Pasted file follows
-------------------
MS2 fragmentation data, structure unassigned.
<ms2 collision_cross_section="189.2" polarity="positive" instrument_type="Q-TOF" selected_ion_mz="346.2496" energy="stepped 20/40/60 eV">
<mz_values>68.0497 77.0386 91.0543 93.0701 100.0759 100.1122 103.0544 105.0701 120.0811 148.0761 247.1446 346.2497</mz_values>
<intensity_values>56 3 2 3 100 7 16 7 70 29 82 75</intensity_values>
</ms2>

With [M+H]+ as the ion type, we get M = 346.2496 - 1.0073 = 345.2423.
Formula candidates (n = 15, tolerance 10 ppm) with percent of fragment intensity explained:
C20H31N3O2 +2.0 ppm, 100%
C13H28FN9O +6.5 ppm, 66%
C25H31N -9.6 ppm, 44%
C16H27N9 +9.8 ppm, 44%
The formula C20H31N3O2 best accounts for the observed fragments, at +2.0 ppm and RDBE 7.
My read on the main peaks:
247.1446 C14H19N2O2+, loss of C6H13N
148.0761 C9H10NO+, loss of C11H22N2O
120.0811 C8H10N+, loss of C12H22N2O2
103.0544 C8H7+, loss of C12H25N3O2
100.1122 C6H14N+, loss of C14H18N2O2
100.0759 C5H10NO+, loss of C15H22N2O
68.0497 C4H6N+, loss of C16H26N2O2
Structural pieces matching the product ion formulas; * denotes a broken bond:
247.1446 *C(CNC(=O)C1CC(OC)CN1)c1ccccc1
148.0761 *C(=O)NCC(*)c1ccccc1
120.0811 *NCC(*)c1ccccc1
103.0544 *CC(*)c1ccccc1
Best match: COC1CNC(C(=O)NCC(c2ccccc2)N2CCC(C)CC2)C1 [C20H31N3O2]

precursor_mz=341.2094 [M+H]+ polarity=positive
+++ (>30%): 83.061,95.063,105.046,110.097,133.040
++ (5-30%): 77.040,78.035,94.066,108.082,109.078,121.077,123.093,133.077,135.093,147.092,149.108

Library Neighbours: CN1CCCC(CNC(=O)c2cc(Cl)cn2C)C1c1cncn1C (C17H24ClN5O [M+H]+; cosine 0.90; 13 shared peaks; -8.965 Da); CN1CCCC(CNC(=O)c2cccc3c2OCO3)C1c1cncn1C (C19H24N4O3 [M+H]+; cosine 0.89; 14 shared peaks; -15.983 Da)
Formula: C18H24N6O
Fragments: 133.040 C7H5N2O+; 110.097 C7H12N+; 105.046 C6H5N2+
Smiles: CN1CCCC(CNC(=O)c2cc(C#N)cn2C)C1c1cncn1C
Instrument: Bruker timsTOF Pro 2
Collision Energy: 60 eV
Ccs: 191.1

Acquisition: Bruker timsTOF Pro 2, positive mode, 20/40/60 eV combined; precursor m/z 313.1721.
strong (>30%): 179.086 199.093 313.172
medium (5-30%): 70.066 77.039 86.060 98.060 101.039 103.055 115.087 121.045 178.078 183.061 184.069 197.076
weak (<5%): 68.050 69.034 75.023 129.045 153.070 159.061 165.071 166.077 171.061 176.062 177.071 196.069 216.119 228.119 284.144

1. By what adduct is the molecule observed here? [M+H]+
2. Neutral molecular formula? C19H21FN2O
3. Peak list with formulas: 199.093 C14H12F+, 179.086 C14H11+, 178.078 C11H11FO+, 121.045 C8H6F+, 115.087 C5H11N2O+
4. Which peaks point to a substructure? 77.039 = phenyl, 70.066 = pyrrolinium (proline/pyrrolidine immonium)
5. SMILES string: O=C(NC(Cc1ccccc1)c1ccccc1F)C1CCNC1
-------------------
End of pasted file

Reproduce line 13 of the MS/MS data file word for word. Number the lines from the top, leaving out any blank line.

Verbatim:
My read on the main peaks: